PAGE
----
Scots Greys

Royal Scots Greys

The Royal Scots Greys was a cavalry regiment of the British Army from 1678 until 1971, when they amalgamated with the 3rd Carabiniers (Prince of Wales's Dragoon Guards) to form The Royal Scots Dragoon Guards (Carabiniers and Greys).

Regimental name changes

The regiment's history began in 1678, when three independent troops of Scots Dragoons were raised. In 1681 these troops were regimented to form The Royal Regiment of Scots Dragoons, numbered the 4th Dragoons in 1694. They were already mounted on grey horses by this stage and were already being referred to as the Grey Dragoons. In 1707 they were renamed The Royal North British Dragoons (North Britain then being the envisaged common name for Scotland), but were already being referred to as the Scots Greys. In 1713 they were renumbered the 2nd Dragoons, as it was established that only one regiment of English dragoons had existed prior to their creation. In 1877 their nickname was finally made official when they became the 2nd Dragoons (Royal Scots Greys), which was inverted in 1921 to The Royal Scots Greys (2nd Dragoons). They kept this title until 2 July 1971, when they amalgamated with the 3rd Carabiniers.

An album called Last of The Greys by the Royal Scots Greys regimental band was released in 1971 - from which the track Amazing Grace went, astonishingly, to top of the "Top 40" charts on both sides of the Atlantic.

Up until at least the Second World War, The Greys also had a popular, if somewhat derogatory, nickname of "The Bird Catchers" which derived from both their cap badge and the capture of the Eagle at Waterloo (see below).

Motto

The Scots Greys had the motto "Second to none". It referred to their seniority in the British Army and their fighting prowess. Their official motto, however, was that of the Order of the Thistle; Nemo Me Impune Lacessit (No one provokes me with impunity). They were distinguished as the only heavy cavalry regiment to wear bearskins.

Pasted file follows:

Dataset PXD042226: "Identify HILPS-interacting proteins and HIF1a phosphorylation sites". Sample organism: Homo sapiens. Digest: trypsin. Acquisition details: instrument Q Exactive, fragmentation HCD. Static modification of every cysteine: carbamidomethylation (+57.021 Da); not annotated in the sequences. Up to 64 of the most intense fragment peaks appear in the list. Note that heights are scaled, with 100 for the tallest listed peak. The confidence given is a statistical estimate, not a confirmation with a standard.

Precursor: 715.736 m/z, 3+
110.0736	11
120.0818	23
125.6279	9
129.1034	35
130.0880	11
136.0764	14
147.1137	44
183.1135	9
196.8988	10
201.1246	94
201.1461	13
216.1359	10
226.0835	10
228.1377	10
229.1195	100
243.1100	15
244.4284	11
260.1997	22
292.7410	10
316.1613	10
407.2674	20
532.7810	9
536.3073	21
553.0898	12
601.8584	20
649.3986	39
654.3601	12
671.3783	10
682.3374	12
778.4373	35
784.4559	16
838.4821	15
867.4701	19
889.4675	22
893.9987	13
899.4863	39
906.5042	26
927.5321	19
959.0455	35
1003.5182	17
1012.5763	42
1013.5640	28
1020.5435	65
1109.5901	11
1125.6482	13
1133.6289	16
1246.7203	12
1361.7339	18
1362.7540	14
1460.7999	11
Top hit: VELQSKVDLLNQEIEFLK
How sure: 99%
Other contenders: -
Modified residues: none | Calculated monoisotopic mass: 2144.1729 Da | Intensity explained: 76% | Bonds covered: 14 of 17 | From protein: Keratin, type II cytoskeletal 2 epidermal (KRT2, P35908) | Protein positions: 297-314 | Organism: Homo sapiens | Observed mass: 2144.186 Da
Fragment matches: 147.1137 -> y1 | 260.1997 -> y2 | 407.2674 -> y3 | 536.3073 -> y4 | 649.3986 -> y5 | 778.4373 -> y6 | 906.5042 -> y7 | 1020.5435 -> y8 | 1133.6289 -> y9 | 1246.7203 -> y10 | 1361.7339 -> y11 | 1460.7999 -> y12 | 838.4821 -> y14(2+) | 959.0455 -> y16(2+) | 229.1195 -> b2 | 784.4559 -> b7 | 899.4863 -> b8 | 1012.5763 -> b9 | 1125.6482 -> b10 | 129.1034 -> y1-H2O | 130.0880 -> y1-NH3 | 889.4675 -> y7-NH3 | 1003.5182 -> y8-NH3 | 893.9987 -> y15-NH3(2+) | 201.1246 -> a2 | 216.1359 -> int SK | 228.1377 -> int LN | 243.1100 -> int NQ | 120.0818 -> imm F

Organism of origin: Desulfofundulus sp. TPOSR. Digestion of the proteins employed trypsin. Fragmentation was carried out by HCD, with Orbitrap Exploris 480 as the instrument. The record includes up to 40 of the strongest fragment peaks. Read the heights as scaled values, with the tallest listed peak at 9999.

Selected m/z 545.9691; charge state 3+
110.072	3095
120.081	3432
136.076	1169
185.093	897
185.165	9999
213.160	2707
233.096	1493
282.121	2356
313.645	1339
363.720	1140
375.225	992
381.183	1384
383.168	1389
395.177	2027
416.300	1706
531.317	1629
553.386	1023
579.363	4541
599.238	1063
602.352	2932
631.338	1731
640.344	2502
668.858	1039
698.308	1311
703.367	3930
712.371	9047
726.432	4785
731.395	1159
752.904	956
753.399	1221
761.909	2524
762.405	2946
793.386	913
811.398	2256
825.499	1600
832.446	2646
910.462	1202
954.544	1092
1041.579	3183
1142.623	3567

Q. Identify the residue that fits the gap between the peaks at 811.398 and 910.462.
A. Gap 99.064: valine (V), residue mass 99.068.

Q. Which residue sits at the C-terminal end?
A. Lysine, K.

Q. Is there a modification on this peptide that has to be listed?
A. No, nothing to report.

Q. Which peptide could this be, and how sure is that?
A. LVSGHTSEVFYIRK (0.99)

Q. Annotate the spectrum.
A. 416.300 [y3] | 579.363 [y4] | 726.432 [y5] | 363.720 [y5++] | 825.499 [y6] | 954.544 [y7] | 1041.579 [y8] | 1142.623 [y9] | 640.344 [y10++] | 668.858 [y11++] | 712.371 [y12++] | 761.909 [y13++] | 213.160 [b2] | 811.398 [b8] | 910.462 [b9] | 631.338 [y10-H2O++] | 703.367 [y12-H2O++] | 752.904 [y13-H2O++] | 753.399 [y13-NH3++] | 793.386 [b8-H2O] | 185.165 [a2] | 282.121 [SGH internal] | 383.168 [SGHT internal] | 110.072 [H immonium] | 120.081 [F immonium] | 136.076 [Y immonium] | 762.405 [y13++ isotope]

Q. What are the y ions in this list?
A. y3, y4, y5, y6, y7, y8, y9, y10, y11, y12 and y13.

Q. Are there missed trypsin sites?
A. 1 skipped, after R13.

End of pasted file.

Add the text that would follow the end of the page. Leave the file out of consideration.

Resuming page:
Battle honours

The regiment has many battle honours from Blenheim in 1704 through to the Second World War. Their most famous engagement took place at Waterloo on 18 June 1815.

The charge at the Battle of Waterloo

Ces terribles chevaux gris! Comme ils travaillent! Those terrible grey horses, how they strive! |20px|20px|Napoleon Bonaparte

At approximately 1:30 pm, the second phase of the Battle of Waterloo opened. Napoleon launched D'Erlon's corps against the allied centre left. After being stopped by Picton's Peninsular War veterans, D'Erlon's troops came under attack from the heavy cavalry led by the Earl of Uxbridge including Major General Sir William Ponsonby's "Union Brigade." The Scots Greys, commanded by Colonel Inglis Hamilton, were one of the three regiments of this brigade. The Greys were said by one eyewitness to have "walked over" a whole French infantry column. The French infantry were caught in a very poor formation for withstanding cavalry and suffered greatly, Uxbridge later claimed that 3,000 French infantry had been made prisoners as a result of the charge.

During the charge Sergeant Ewart, of the Greys, captured the eagle of the French 45th Ligne. The Greys charged the French Grande Batterie and, having cut the traces of the artillery's draught horse teams, came under a counter charge by lancers of Jaquinot's division. Ponsonby, who had chosen to ride one of his less expensive mounts, was ridden down and killed by the lancers. The Scots Greys' casualties, for the whole battle, included: 122 killed; 93 wounded; and the loss of 228 of the 416 horses that started the day.

This engagement also gave the Scots Greys their cap badge, the eagle itself. The eagle is displayed in the Royal Scots Dragoon Guards museum in Edinburgh Castle, alongside the sword wielded by Ewart, who was later promoted to ensign, at the battle.

The charge of the Scots Greys in the painting "Scotland Forever!" by Lady Butler in Leeds City Art Gallery famously depicts the event and inspired the slow-motion shots of the charge in the film Waterloo directed by Sergei Bondarchuk in 1970.

External links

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